On Tue, Mar 15, 2011 at 10:09, Samvel Khalatyan
<samvel.khalat...@gmail.com> wrote:
> Thanks for the clarification. Does it mean that my code should look like the
> example below?
> fstream in("10_GB_file.pb", ios::in | ios::binary);
> bool continue_reading = true
> while(continue_reading)
> {
>   ::google::protobuf::io::IstreamInputStream raw_in(&in);

The ::google::protobuf::io::IstreamInputStream raw_in can probably be
out of the loop. I haven't looked at the code closely, but I think it
is not limited (except an int64 offset, but that is right now big
enough...).

Just try it.

>   ::google::protobuf::io::CodedInputStream coded_in(&raw_in);

... and this one should be in the loop, yes.

>   // Read message and use it if read was successfull
>   if (! /* are there more messages left? */)
>     continue_reading = false;
> }
> On Tue, Mar 15, 2011 at 11:48 AM, Henner Zeller
> <henner.zel...@googlemail.com> wrote:
>>
>> On Tue, Mar 15, 2011 at 06:05, ksamdev <samvel.khalat...@gmail.com> wrote:
>> > I like the interest in the topic.
>> > I've put 1GB to emphasize that the use case is safe. In fact, I save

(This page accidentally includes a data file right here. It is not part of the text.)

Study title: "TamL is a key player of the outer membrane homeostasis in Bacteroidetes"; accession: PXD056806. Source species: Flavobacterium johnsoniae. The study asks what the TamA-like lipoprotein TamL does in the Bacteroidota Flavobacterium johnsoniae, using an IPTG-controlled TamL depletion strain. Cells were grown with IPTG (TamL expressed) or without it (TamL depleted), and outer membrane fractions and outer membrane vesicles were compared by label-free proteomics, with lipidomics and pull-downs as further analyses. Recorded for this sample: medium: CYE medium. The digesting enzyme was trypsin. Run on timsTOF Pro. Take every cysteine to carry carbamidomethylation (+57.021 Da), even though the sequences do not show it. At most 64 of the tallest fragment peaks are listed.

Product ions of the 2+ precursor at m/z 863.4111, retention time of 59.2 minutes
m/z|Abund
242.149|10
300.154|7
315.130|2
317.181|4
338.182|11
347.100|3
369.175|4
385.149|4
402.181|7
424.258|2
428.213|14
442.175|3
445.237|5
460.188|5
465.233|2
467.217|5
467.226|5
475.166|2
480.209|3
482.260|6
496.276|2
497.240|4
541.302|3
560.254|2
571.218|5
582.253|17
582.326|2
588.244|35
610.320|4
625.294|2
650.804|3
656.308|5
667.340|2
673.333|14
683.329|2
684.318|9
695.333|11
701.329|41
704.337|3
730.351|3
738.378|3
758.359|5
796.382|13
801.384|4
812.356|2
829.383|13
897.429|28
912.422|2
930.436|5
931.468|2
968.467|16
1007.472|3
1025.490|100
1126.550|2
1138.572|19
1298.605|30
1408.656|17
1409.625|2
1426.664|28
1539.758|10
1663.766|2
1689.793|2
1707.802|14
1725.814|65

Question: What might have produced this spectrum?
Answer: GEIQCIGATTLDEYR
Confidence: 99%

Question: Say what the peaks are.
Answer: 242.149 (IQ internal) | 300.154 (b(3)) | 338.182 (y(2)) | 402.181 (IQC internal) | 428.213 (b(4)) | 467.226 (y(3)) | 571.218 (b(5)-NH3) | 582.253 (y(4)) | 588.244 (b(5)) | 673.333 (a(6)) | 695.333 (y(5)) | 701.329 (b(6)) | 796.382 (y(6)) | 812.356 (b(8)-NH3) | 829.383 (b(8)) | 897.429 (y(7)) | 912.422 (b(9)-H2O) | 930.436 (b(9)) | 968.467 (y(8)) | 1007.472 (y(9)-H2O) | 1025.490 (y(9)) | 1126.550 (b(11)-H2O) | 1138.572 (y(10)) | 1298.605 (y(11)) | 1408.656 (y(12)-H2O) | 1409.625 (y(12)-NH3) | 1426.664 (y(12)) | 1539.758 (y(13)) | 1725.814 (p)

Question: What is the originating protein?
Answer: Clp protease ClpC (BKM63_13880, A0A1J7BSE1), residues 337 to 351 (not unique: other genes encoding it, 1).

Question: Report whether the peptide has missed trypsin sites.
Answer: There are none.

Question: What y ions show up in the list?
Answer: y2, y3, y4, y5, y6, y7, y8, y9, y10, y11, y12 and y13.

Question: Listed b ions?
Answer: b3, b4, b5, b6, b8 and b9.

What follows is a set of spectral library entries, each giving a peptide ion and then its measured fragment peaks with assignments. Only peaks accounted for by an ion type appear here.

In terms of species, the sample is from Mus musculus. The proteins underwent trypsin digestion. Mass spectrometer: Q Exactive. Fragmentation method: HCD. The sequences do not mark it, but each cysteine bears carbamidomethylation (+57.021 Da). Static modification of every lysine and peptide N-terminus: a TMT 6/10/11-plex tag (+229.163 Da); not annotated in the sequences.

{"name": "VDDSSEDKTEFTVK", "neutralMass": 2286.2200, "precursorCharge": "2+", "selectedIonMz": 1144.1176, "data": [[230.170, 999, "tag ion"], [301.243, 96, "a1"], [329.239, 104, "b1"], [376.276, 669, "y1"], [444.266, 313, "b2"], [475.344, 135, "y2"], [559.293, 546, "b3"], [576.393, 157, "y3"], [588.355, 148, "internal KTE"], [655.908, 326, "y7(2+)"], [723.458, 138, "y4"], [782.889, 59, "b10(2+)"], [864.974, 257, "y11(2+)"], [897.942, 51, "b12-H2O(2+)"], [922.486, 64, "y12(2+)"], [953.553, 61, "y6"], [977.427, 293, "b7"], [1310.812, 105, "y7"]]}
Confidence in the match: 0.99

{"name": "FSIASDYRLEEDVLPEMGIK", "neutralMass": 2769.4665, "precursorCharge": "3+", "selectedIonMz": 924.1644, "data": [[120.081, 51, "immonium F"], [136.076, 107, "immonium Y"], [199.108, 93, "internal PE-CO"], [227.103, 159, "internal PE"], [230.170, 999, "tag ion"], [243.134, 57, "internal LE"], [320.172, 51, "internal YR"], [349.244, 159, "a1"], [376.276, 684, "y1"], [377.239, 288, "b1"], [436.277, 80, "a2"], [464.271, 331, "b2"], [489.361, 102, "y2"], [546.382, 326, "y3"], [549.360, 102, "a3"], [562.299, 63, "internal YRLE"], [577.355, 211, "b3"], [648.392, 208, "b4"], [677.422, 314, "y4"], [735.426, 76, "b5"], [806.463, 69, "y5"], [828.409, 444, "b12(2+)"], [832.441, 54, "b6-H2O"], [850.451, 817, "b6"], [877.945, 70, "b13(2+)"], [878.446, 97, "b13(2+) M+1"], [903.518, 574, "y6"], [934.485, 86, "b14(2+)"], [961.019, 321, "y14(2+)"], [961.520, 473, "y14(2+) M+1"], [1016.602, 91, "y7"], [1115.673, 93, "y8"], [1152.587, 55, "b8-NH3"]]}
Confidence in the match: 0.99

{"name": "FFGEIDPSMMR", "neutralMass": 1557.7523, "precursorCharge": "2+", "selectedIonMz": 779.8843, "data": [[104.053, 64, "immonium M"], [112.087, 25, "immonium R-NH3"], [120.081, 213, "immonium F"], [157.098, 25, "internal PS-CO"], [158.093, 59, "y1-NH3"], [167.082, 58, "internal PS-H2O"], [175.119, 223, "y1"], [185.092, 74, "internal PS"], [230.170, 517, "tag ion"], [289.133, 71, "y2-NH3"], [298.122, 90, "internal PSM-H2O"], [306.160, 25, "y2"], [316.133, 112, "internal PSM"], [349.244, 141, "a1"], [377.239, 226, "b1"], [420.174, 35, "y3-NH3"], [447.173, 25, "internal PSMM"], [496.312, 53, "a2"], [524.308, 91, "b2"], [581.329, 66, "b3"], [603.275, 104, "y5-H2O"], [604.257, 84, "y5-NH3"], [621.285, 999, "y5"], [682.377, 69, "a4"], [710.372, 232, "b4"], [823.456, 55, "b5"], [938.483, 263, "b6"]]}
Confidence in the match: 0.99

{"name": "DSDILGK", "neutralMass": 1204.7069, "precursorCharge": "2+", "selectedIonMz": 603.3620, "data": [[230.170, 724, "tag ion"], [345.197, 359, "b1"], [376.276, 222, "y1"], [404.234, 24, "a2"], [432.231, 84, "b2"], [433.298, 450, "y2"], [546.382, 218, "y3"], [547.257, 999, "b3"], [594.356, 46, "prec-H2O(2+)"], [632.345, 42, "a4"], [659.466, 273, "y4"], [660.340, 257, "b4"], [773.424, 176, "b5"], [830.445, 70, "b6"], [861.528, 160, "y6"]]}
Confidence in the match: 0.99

>> > messages in file in next way:
>> > XYXYXYXYXY.....
>> > where X is the size of the message and Y is the message itself. Each
>> > message
>> > is read in the loop and overwritten. Clearly, I do not read the whole
>> > file
>> > (N GB's) into memory at once.
>> > Now, with this technique, I can generate files with size larger than
>> > 2^31 (~
>> > 2GB). The file is successfully written. Consider the case with 5 GB
>> > file.
>> > Unfortunately, whenever I start reading this 5 GB's file, ProtoBuf fails
>> > after 2^31 bytes are read. Of course, I have to push the limit of read
>> > bytes
>> > with:
>> >
>> > CodedInputStream::SetTotalBytesLimit(int, int)
>> > Pay attention at the arguments type: int . I suppose ProtoBuf uses bytes
>> > read counter or some internal file read position pointer that is also
>> > int
>> > and therefore fails whenever reading procedure passes the 2^31
>> > threshold.
>>
>> You should just create a new CodedInputStream on the stack for each
>> message, that way you don't run into this limit and can read files as
>> large as you want.
>> (CodedInputStream is cheap to create, so it shouldn't influence your
>> performance numbers).
>>
>> > Thanks for the link to perftools. Like you mentioned, I reuse the
>> > message in
>> > my code. Therefore there is no overhead.
>> > I guess, the problem was in the way I measured execution time. My
>> > command
>> > looked like:
>> > time executable args && echo "-----" && time executable args
>> > So, I've cut it into 3 pieces and time, that is shown on the screen,
>> > start
>> > make sense:
>> > time executable args
>> > echo ------
>> > time executable args
>> >
>> > --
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>> >
>
>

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